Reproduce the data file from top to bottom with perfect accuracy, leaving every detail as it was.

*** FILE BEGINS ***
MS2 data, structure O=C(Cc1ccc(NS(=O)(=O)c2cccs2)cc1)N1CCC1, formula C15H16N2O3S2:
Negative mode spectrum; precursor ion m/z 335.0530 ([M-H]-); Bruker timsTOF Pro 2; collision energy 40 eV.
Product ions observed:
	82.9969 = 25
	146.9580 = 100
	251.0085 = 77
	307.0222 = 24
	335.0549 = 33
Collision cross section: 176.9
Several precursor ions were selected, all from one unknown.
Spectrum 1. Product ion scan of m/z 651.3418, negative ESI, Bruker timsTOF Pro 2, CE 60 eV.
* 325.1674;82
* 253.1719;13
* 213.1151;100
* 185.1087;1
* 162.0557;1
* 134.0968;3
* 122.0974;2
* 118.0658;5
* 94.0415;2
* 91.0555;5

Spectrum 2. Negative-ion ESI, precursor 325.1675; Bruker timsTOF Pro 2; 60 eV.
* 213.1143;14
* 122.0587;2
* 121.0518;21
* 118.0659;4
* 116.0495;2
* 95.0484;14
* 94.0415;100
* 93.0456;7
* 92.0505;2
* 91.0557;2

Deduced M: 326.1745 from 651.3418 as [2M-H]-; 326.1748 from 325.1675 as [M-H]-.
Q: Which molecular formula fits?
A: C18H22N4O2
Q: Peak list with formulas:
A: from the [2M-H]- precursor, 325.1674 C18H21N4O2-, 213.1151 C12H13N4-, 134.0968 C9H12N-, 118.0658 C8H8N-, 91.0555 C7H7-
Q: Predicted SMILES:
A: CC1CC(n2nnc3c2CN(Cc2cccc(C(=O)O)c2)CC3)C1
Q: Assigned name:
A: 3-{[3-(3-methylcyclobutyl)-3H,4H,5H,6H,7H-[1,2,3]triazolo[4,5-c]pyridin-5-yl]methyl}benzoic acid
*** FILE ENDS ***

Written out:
MS2 data, structure O=C(Cc1ccc(NS(=O)(=O)c2cccs2)cc1)N1CCC1, formula C15H16N2O3S2:
Negative mode spectrum; precursor ion m/z 335.0530 ([M-H]-); Bruker timsTOF Pro 2; collision energy 40 eV.
Product ions observed:
	82.9969 = 25
	146.9580 = 100
	251.0085 = 77
	307.0222 = 24
	335.0549 = 33
Collision cross section: 176.9
Several precursor ions were selected, all from one unknown.
Spectrum 1. Product ion scan of m/z 651.3418, negative ESI, Bruker timsTOF Pro 2, CE 60 eV.
* 325.1674;82
* 253.1719;13
* 213.1151;100
* 185.1087;1
* 162.0557;1
* 134.0968;3
* 122.0974;2
* 118.0658;5
* 94.0415;2
* 91.0555;5

Spectrum 2. Negative-ion ESI, precursor 325.1675; Bruker timsTOF Pro 2; 60 eV.
* 213.1143;14
* 122.0587;2
* 121.0518;21
* 118.0659;4
* 116.0495;2
* 95.0484;14
* 94.0415;100
* 93.0456;7
* 92.0505;2
* 91.0557;2

Deduced M: 326.1745 from 651.3418 as [2M-H]-; 326.1748 from 325.1675 as [M-H]-.
Q: Which molecular formula fits?
A: C18H22N4O2
Q: Peak list with formulas:
A: from the [2M-H]- precursor, 325.1674 C18H21N4O2-, 213.1151 C12H13N4-, 134.0968 C9H12N-, 118.0658 C8H8N-, 91.0555 C7H7-
Q: Predicted SMILES:
A: CC1CC(n2nnc3c2CN(Cc2cccc(C(=O)O)c2)CC3)C1
Q: Assigned name:
A: 3-{[3-(3-methylcyclobutyl)-3H,4H,5H,6H,7H-[1,2,3]triazolo[4,5-c]pyridin-5-yl]methyl}benzoic acid